India reported a dip in its total fertility rate in 2019-21 versus 2015-16 due to the increased use of contraceptives. Total fertility rate or TFR went down to 2 per cent in 2019-21 from 2.2 per cent in 2015-16. TFR among urban women was much lower 1.6 per cent than 2.1 per cent in rural women in 2019-21. Number of women between ages 15-19 who got married and/or are pregnant went down by 6.8 per cent in 2019-21 as per the National Family Health Survey-5 (NFHS-5) data.
Fertility rates among men aged 25-29 years of age and married before the age of 21 went down from 20.3 percent in 2015-16 to 17.7 per cent in 2019-21. Adolescent fertility rate for women between 15-19 years of age also dropped 8 per cent from 51 per cent in 2015-16 to 43 per cent in 2019-21. Adolescent fertility rate for urban women between 15-19 years stood at 27 per cent whereas it peaked 49 percent for rural women.
Contraceptives usage has also gone up exponentially in 2019-21 when compared to 2015-16 and efforts have also been made to spread more awareness about family planning. The total unmet need for contraceptives went down by 3.5 per cent from 12.9 per cent in 2015-16 to 9.4 per cent in 2019-21, as per the survey.
Most preferred methods for contraception include any method (66.7 per cent in 2019-21 versus 53.5 per cent in 2015-16), modern methods available (56.5 per cent in 2019-21 versus 47.8 per cent in 2015-16), female sterileation (37.9 per cent in 2019-21 versus 36 per cent in 2015-16), male sterilisation (0.3 per cent in 2019-21 as well as 2015-16), IUD/PPIUD (2.1 percent in 2019-21 versus 1.5 per cent in 2015-16), pill (5.1 per cent in 2019-21 versus 4.1 per cent in 2015-16), condoms (9.5 per cent in 2019-21 versus 5.6 per cent in 2015-16) and injectables (0.6 per cent in 2019-21 versus 0.2 per cent).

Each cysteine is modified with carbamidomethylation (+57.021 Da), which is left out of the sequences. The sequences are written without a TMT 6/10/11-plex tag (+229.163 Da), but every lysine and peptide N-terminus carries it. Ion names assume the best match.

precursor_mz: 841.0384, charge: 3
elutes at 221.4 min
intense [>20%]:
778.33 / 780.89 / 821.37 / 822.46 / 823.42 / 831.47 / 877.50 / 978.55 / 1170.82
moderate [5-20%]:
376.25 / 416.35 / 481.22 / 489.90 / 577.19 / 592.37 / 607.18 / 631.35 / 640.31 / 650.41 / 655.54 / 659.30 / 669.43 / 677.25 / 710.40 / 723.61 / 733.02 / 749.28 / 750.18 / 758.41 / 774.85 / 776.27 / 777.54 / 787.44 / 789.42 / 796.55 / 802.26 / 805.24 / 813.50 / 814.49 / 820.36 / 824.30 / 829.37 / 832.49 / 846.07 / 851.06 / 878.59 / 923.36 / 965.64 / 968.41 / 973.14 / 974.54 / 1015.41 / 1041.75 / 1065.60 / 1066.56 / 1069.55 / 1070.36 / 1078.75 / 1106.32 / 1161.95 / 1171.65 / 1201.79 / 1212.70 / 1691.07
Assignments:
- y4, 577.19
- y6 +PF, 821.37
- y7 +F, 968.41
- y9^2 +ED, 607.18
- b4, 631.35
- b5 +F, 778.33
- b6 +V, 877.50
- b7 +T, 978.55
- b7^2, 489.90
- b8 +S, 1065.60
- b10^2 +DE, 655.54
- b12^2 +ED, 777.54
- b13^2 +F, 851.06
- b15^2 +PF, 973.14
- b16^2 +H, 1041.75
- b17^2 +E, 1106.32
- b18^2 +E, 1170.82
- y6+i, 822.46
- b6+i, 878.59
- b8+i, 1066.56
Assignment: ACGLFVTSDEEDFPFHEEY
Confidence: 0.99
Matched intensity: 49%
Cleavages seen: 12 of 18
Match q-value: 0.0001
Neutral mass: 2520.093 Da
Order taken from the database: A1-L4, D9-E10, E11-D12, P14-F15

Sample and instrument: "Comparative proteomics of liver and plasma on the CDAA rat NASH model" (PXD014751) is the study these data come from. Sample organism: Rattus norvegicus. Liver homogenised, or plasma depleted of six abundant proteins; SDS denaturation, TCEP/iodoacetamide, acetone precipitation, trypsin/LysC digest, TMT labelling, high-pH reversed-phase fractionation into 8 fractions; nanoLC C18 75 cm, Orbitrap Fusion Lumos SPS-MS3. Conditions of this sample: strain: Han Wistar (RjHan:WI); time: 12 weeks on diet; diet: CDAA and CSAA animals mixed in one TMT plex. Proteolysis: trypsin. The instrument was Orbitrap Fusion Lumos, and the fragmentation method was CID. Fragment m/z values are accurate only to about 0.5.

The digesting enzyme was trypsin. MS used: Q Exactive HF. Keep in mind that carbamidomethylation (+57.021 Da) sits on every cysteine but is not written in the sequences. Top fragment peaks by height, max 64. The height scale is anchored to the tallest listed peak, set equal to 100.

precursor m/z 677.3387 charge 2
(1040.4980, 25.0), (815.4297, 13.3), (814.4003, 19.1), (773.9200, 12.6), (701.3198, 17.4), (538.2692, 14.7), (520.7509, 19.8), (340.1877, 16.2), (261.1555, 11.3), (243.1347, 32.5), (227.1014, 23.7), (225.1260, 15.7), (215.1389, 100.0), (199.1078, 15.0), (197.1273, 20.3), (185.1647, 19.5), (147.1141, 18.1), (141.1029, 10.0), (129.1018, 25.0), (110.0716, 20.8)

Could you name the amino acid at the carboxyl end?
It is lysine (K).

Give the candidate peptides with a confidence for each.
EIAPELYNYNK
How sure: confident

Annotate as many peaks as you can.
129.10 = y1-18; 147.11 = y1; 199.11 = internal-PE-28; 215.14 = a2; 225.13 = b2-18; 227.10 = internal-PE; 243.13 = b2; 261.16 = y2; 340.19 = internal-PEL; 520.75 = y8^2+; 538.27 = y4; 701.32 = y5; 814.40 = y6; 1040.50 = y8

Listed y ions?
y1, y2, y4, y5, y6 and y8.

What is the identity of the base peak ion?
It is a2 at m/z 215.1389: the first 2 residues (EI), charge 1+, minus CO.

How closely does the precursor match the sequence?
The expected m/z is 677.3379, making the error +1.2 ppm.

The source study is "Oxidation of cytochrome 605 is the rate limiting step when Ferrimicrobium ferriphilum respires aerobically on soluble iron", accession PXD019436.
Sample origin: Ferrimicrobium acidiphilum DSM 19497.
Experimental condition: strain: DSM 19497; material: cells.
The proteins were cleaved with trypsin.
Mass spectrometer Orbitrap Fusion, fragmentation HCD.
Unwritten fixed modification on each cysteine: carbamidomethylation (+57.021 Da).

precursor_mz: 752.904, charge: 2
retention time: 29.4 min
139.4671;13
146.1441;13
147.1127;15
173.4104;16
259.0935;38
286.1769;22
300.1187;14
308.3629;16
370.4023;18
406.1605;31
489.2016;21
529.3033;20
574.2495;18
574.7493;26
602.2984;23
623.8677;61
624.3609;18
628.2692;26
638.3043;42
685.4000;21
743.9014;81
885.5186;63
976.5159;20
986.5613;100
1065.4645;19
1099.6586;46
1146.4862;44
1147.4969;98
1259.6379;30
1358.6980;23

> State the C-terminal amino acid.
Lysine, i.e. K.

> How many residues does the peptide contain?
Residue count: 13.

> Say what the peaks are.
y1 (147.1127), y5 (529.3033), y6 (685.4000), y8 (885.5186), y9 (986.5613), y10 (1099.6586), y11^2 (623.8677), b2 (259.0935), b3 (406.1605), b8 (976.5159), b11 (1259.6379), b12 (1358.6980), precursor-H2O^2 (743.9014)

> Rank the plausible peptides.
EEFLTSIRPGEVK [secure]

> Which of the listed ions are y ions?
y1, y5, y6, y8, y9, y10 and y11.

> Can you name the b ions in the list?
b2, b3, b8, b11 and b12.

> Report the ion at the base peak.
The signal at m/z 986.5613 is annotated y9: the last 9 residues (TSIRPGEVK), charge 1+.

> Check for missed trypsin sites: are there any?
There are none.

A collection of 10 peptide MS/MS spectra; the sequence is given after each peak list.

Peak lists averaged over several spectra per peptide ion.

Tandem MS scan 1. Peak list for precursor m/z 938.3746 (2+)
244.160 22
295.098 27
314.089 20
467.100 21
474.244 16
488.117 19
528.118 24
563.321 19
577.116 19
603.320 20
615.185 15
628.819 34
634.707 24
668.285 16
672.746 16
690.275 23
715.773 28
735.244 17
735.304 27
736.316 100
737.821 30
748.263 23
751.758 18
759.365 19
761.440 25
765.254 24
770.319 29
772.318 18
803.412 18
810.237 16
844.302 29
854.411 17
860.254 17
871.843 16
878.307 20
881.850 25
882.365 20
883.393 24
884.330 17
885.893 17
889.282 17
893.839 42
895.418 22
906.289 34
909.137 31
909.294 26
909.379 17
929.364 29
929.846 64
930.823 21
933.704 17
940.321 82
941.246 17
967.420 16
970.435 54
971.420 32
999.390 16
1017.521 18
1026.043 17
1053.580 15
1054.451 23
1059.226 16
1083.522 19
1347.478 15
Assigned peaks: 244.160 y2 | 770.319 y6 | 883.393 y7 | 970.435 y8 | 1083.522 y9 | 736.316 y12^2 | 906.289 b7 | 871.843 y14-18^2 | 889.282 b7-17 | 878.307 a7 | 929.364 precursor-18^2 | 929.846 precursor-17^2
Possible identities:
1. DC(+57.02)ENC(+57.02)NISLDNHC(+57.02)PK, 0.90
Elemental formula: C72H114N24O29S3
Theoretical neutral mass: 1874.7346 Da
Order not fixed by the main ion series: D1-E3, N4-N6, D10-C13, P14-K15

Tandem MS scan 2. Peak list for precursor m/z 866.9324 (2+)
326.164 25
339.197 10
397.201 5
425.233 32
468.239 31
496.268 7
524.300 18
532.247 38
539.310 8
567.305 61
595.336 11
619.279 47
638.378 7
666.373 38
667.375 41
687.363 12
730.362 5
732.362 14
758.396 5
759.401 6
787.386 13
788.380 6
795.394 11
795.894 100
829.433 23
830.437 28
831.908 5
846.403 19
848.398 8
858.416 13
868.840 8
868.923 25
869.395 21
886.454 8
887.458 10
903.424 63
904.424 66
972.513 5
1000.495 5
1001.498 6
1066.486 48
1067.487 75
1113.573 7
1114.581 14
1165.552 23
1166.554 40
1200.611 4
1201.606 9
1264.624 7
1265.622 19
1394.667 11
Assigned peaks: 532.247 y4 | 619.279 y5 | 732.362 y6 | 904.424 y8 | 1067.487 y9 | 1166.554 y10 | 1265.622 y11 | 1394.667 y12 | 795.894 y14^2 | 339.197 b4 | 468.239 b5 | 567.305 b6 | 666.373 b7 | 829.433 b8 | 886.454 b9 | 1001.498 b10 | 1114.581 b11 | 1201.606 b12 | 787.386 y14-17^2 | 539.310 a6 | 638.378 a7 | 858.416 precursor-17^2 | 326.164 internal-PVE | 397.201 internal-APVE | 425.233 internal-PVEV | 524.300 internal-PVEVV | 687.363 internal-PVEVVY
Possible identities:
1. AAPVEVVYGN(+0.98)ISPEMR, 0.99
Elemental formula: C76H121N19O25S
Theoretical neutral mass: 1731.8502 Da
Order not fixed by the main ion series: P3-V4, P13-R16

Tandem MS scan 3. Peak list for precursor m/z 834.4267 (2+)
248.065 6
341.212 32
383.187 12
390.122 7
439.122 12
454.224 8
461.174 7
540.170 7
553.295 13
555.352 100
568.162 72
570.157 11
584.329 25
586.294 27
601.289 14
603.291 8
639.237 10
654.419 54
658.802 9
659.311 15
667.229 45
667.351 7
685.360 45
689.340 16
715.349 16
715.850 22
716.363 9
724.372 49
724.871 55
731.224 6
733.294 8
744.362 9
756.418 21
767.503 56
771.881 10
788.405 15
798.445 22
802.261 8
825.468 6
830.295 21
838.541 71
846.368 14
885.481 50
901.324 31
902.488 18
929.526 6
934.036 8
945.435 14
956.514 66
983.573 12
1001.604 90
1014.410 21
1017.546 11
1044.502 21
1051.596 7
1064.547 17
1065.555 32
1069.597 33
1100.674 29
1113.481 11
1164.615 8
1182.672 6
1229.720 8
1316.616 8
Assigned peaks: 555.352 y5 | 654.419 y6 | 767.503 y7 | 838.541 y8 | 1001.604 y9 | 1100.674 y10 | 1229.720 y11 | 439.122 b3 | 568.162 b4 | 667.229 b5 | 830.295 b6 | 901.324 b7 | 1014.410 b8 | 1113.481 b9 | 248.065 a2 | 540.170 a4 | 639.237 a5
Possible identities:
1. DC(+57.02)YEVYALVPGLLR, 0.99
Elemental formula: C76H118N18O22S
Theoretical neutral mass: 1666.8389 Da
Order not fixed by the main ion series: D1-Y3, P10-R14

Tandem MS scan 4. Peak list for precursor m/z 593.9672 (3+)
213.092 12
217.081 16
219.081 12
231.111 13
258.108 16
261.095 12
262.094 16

Family planning awareness is usually spread through health workers talking to females about family planning and current contraceptive users talking about the side effects of the current methods.
The report also highlighted an upside when it came to complete immunisation of kids between 12-23 months of age. It said that 76.4 per cent of the mothers surveyed had complete information on their children’s immunisation based on the vaccination card or memory in 2019-21 compared to 62 per cent in 2015-16.
Out of those surveyed, children between 12-23 months of age who had received BCG vaccine stood at 95.2 per cent, those who got 3 doses of the polio vaccine stood at 80.5 per cent in 2019-21. Children who got vaccinated against diseases like DPT, rotavirus and hepatitis B in 2019-21 stood at 86.7 per cent, 36.4 per cent and 83.9 per cent, respectively. Those who were inoculated with the first and second doses of MCV at the time of the survey stood at 87.9 per cent and 31.9 per cent respectively.
DATA COLLECTION PROCESS
The data for NFHS-5 has been collated under the stewardship of the Ministry of Health and Family Welfare (MoHFW), Government of India and International Institute of Population Sciences (IIPS), Mumbai. “The total sample size of approximately 610,000 households for India was based on the size needed to produce reliable indicator estimates for each district. The rural sample was selected through a two-stage sample design with villages as the Primary Sampling Units (PSUs) at the first stage (selected with probability proportional to size), followed by a random selection of 22 households in each PSU at the second stage. ”
In urban areas, a two-stage sample design comprised Census Enumeration Blocks (CEB) selected at the first stage and a random selection of 22 households in each CEB in the second stage. During the second stage, in both urban and rural areas, households were selected after conducting a complete mapping and household listing operation in the selected first-stage units.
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